Swyer s Syndrome: Discordance between Genetic and Biological Sex - Case report

Case Report

Austin J Endocrinol Diabetes. 2023; 10(1): 1097.

Swyer’s Syndrome: Discordance between Genetic and Biological Sex - Case report

Aldao G, Mintegui G* and Agüero P

Clinic of Endocrinology and Metabolism, School of Medicine, Hospital of Clisnics, Manuel Quintela, University Republic (UdelaR)

*Corresponding author: Mintegui G Gabriela Mintegui, Clinic of Endocrinology and Metabolism, School of Medicine, Hospital of Clinics, Manuel Quintela, University Republic (UdelaR), Emilio Frugoni 1199, apartment. 601, Montevideo, Uruguay

Received: January 02, 2023; Accepted: February 10, 2023; Published: February 17, 2023


Swyer’s syndrome is a rare condition in which a disorder of the sex chromosomes produces a defective gonadogenesis with total absence of functional gonadal tissue, resulting in pure gonadal dysgenesis and discordance between genetic and biological sex. The gonads appear as rudimentary bands and the risk of developing gonadal tumors is significant. The etiology is not clear: one of the possible causes is the absence or mutations of the SRY gene located on the Y chromosome. This gene is considered to be the most important, although it is known that there are other genes involved in the cascade of sexual differentiation.

This article reports the case of a 17-year-old female phenotype patient who was studied for primary amenorrhea and presented laboratory findings compatible with hypergonadotropic hypogonadism, 46XY karyotype, who was diagnosed with Swyer Syndrome.

Keywords: Gonadal dysgenesis; Primary amenorrhea; SRY gene; Swyer’s syndrome


Gonadal dysgenesis encompasses a group of disorders of the sexual development with there is incomplete or defective formation of the ovaries or testicles due to structural or numerical abnormalities of the sex chromosomes or to mutations in the genes involved in sexual development [1,2]. Gonadal dysgenesis can be complete or partial.

Complete XY gonadal dysgenesis (complete failure of testicular development) occurs in phenotypically female individuals with the absence of secondary sexual characters, usually, due to a mutation of the SRY gene.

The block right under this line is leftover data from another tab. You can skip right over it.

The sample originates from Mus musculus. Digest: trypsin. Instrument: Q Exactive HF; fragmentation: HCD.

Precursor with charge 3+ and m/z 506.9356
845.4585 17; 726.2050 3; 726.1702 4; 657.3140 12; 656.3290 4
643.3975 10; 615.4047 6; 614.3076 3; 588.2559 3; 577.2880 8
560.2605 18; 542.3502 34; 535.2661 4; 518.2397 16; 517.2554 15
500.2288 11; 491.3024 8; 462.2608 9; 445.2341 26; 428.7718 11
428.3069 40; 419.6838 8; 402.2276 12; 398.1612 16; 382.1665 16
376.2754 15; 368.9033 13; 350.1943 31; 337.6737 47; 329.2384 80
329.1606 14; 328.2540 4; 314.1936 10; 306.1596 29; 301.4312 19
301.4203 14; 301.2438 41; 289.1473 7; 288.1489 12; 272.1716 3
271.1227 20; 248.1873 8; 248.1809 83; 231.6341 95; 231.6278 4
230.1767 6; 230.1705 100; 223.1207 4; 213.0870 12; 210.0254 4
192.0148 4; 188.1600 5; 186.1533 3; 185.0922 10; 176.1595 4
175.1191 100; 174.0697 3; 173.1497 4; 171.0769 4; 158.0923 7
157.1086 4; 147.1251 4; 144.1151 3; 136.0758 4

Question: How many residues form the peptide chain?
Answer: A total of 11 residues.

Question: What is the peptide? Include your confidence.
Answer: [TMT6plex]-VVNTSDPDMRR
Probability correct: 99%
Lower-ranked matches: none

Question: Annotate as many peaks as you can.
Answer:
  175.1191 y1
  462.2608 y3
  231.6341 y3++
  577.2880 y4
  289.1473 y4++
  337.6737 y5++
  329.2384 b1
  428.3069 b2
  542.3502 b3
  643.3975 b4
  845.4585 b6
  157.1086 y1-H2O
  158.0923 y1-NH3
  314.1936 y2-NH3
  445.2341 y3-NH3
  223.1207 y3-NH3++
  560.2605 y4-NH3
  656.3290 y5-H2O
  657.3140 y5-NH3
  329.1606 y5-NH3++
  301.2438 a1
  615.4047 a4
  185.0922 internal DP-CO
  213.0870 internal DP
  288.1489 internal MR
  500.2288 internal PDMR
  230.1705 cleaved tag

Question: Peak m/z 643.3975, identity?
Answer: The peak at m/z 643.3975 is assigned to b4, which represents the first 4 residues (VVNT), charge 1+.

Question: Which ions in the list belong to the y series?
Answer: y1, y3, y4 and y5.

At birth, these individuals present a normal female phenotype but nor develop secondary sexual character in puberty. The present amenorrhea and an increased risk of gonadal tumor [3].

Clinical Case

Female patient, 17 years old, with no outstanding personal or family history, with primary amenorrhea. She presented pubarche at 15 years of age and the larche at 16 years of age. She has never received oral contraceptives and denies the use of estrogen cream. The patient doesn’t have hirsutism acne or galactorrhea. She had no elements of hypercortisolism, headache, or visual disturbances. She didn’t present symptoms of thyroid dysfunction, eating disorders or stress. Physical examination highlights: weight 51,8 kg, height 161.5 cm, Body Mass Index (BMI) 20 kg/m², female phenotype without dysmorphia and sexual infantilism, Tanner Stage II breasts, Tanner stage III pubic hair, and female external genitalia. Presented a soft abdomen, depressible, painless with no palpable tumors. Diagnostic tests from the hormonal profile, the following stand out: very decreased estradiol levels, low testosterone levels, FSH and LH increased levels and normal prolactin and TSH levels (Table 1). Therefore, the patients were diagnosed with hypergonadotropic hypogonadism. The evaluation was completed with a karyotype and SRY gene and a karyotype in peripheral blood lymphocytes that reports 46XY. No presence of SRY gene was detected by FISH. There was discrepancy between chromosomal sex and biological sex. Gynecological ultrasound did not show uterus or ovaries. Magnetic resonance imaging of the abdomen and pelvis reported the absence of uterus and ovaries and a hypoplastic vagina. Other structures were reported as normal.

Citation: Aldao G, Mintegui G and Agüero P. Swyer’s Syndrome: Discordance between Genetic and Biological Sex - Case report. Austin J Endocrinol Diabetes. 2023; 10(1): 1097.